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entirely given up to desperate and murderous smugglers. But this was the first I had heard definitely of warrants against me in Jamaica. That, no doubt, he had heard from Ramon, who knew everything. In all this little sardonic Irishman said to me, it seemed the only thing worth attention. It stuck in my mind while, in persuasive tones, and with airy fuency, he discoursed of the profits that could be made, nowadays, in arming privateers under the Mexican flag. He told me I needn't be surprised at their being fitted out in a Spanish colony. “There's more than one aspect to disloyalty like this,” said he dispassionately, but with a quick wink contrasting with his tone.

Spain resented our recognition of their rebellious colonies. And with the same cool persuasiveness, relieved by humorous smiles, he explained that the loyal Spaniards of the Ever Faithful Island thought there was no sin in doing harm to the English, even under the Mexican flag, whose legal existence they did not recognize.

"Mind ye, it's an organized thing, I have something to say in it. It hurts Mr. Canning's Government at home, the curse of Cromwell on him and them. They will be dropping some of their own colonies directly. And as you are a Separationist, small blame to you, and I am an Irishman, we shan't cry our eyes out over it. Come, Mr. Kemp, 'tis all for the good of the Cause ... And there's nothing low. You are a gentleman, and I wouldn't propose anything that was. The very best people in Havana are interested in the matter. Our schooners lie in Rio Medio, but I can't be there all the time myself.”

Surprise deprived me of speech. I glanced at Carlos. He was watching us inscrutably. The young girl touched the lizard gently, but it was too frightened to move. O'Brien, with shrewd glances, rocked his chair. ... What did I want? he inquired. To see life? What he proposed was the life for a fine young fellow like me. Moreover, I was half Scotch. Had I forgotten the wrongs of my own country. Had I forgotten the '45 ?

“You'll have heard tell of a Scotch Chief Justice whose son spent in Amsterdam the money his father earned on the justice seat in Edinb'ro'-money paid for rum and run silks ..."

Of course I had heard of it; everybody had; but it had been some years before.

ht. The young giBrien, with shrewd. To see

“We're backwards hereabouts,” O'Brien jeered. “But over there they winked and chuckled at the judge, and they do the same in Havana at us.”

Suddenly from behind us the voice of the young girl said, “Of what do you discourse, my English cousin ? '

O'Brien interposed deferentially. “ Señorita, I ask him to come to Rio,” he said.

She turned her large dark eyes scrutinizingly upon me, then dropped them again. She was arranging some melon seeds in a rayed circle round the lizard that looked motionlessly at her.

warned us.

The old Don's face was still turned to the ceiling. Carlos, standing behind his chair, opened his mouth a little in a half smile. I was really angry with O'Brien by that time, with his air of omniscience, superiority, and self-content, as if he were talking to a child or someone very credulous and weak-minded.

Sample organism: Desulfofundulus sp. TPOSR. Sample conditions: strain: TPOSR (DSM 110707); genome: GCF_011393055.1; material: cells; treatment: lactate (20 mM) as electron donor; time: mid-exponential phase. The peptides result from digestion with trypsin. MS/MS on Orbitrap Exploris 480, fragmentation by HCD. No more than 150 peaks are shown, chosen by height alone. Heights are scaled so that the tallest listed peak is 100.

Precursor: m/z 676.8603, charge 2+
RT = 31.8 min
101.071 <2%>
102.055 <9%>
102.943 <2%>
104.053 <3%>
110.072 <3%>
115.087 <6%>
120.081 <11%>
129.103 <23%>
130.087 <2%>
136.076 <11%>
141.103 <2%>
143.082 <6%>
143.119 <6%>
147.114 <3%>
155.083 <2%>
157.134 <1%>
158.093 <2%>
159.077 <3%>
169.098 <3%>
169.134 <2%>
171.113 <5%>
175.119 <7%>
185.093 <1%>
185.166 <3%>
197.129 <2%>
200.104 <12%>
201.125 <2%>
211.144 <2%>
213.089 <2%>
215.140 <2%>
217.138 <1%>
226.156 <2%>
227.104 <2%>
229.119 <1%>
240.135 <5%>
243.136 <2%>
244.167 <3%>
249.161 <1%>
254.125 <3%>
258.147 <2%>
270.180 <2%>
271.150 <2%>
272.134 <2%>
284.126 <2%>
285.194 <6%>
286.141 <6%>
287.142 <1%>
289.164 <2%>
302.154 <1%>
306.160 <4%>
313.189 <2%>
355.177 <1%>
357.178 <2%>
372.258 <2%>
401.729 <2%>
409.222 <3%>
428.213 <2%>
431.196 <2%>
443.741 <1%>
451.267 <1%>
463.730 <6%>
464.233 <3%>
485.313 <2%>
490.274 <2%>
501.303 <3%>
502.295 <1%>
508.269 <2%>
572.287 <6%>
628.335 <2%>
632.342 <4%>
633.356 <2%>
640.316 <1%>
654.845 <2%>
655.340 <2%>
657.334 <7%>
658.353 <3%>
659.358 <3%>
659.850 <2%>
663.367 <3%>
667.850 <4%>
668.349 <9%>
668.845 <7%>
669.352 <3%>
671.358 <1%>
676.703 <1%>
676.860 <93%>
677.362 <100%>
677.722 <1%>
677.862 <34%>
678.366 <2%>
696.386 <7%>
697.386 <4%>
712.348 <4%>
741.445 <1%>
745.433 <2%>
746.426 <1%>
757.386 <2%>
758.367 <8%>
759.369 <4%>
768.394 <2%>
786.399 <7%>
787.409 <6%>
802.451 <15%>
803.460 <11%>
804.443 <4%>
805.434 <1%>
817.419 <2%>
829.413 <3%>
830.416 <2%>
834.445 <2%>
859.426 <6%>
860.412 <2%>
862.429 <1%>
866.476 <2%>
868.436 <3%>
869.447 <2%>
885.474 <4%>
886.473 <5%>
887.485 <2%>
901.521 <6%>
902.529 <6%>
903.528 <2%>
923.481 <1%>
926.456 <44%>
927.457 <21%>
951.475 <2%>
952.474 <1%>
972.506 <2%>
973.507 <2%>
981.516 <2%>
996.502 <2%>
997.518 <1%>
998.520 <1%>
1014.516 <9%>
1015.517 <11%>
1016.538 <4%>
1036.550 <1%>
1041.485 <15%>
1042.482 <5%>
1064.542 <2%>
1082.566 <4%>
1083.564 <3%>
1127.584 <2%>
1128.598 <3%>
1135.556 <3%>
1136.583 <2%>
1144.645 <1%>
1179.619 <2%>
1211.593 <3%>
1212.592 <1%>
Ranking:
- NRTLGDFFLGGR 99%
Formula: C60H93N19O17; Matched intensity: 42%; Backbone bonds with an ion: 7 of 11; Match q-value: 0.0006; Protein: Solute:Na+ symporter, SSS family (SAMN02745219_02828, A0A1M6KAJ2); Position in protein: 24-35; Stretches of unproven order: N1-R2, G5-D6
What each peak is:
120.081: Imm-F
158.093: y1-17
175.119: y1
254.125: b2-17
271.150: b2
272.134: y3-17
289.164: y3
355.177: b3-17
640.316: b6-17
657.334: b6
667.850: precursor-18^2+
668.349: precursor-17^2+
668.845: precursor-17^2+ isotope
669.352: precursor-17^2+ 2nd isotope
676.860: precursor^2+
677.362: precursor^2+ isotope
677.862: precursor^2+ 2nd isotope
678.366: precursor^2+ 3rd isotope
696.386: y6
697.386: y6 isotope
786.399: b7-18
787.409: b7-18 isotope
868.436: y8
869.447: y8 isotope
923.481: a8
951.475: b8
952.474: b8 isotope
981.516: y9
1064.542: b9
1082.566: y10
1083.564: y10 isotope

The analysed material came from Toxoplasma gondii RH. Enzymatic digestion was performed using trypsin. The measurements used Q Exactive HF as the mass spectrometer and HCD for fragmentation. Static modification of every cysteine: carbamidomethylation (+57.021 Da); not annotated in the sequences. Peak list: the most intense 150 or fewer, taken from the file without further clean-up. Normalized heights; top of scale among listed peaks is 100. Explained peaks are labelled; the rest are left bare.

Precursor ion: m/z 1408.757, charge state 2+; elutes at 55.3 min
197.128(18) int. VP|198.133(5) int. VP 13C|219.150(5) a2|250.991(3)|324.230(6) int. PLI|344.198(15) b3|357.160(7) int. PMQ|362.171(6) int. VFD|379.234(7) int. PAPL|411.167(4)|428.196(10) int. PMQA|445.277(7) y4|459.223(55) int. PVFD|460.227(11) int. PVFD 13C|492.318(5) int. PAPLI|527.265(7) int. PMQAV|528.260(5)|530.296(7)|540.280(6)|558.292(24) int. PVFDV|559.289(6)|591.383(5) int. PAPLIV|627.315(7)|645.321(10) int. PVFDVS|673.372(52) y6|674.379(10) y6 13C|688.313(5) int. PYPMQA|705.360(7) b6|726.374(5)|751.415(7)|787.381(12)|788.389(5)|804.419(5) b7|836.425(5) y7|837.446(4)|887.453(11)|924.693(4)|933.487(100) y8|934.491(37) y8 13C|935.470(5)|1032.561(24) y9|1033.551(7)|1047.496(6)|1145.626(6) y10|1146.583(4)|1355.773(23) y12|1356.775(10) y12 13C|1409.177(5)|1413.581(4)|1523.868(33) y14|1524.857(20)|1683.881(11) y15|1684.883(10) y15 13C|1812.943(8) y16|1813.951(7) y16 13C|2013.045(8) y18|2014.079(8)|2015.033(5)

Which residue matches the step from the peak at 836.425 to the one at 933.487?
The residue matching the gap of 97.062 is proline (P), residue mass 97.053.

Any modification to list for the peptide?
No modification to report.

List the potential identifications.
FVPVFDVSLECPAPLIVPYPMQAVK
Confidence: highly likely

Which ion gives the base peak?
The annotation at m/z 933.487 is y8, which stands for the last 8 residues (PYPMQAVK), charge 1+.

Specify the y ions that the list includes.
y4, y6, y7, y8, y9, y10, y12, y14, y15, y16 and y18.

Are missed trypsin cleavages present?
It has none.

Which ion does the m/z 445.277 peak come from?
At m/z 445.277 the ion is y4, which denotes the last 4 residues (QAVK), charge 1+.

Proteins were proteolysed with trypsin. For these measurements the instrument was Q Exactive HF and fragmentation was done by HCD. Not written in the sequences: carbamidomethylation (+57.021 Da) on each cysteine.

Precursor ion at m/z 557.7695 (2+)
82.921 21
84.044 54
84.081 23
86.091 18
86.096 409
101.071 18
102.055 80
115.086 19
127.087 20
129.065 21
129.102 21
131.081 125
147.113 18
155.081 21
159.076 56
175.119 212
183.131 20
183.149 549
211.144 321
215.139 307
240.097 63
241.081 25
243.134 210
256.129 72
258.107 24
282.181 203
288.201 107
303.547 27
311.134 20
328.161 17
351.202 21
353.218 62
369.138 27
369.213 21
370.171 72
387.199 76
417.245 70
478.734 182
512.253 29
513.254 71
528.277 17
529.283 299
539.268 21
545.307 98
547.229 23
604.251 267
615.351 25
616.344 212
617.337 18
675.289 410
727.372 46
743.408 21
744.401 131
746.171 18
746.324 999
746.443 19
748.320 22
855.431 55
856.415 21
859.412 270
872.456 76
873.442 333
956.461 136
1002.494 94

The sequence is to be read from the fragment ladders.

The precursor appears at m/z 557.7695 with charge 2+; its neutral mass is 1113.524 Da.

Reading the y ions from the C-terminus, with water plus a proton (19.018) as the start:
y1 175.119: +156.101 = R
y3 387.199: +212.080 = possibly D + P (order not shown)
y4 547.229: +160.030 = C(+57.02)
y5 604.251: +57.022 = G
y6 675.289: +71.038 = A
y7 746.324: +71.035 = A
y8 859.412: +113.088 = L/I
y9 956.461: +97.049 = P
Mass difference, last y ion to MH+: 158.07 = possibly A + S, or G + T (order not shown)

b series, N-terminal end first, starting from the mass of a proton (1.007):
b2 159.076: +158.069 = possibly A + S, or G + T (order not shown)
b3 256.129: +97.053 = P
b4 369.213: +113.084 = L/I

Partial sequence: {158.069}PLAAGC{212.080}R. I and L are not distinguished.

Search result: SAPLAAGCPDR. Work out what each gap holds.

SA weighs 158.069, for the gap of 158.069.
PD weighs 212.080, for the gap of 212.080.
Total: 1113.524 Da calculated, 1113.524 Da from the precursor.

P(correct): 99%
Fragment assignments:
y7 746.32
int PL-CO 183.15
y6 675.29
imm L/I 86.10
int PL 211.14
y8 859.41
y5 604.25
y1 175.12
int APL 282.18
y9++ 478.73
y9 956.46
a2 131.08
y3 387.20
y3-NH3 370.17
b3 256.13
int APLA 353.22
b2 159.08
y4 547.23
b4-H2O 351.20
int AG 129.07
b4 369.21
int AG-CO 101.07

“What right have you to speak for me, Señor Juez?” I said in the best Spanish I could.

The young girl looked at me once more, and then again looked down.

“Oh, I can speak for you,” he answered in English, “because I know. Your position's this.” He sat down in his rocking chair, crossed his legs, and looked at me as if he expected me to show signs of astonishment at his knowing so much. “You're in a hole. You must leave this island of Jamaica—surely it's as distressful as my own dear land—and you can't go home, because the runners would be after you. You're 'wanted here as well as there, and you've nowhere to go.”

tended one plump hand towards me, and still further lowered his voice.

“Now, I offer you a good berth, a snug berth. And ’tis a pretty spot." He got a sort of languorous honey into his voice, and drawled out, “ The—the Señorita’s.” He took an air of businesslike candor. “You can help us, and we you; we could do without you better than you without us. Our undertaking—there's big names in it, just as in the Free Trading you know so well, don't be

3.

saying you don't-is worked from Havana. What we need is a man we can trust. We had one-Nichols. You remember the mate of the ship you came over in. He was Nicola el Demonio; he won't be any longer–I can't tell you why, it's too long a story.”

I did remember very vividly that cadaverous Nova Scotian mate of the Thames, who had warned me with truculent menaces against showing my face in Rio Medio. I remembered his sallow, shiny cheeks, and the exaggerated gestures of his clawlike hands.

O'Brien smiled. “ Nichols is alive right enough, but no more good than if he were dead. And that's the truth. He pretends his nerve's gone; he was a devil among tailors for a time, but he's taken to crying now. It was when your blundering old admiral's boats had to be beaten off that his zeal cooled. He thinks the British Government will rise in its strength.” There was a bitter contempt in his voice, but he regained his calm business tone. “It will do nothing of the sort. I've given them those seven poor devils that had to die to-day without absolution. So Nichols is done for, as far as we are concerned. I've got him put away to keep him from blabbing. You can have his place—and better than his place. He was only a sailor, which you are not. However, you know enough of ships, and what we want is a man with courage, of course, but also a man we can trust. Any of the Creoles would bolt into the bush the moment they'd five dollars in hand. We'll pay you well; a large share of all you take.”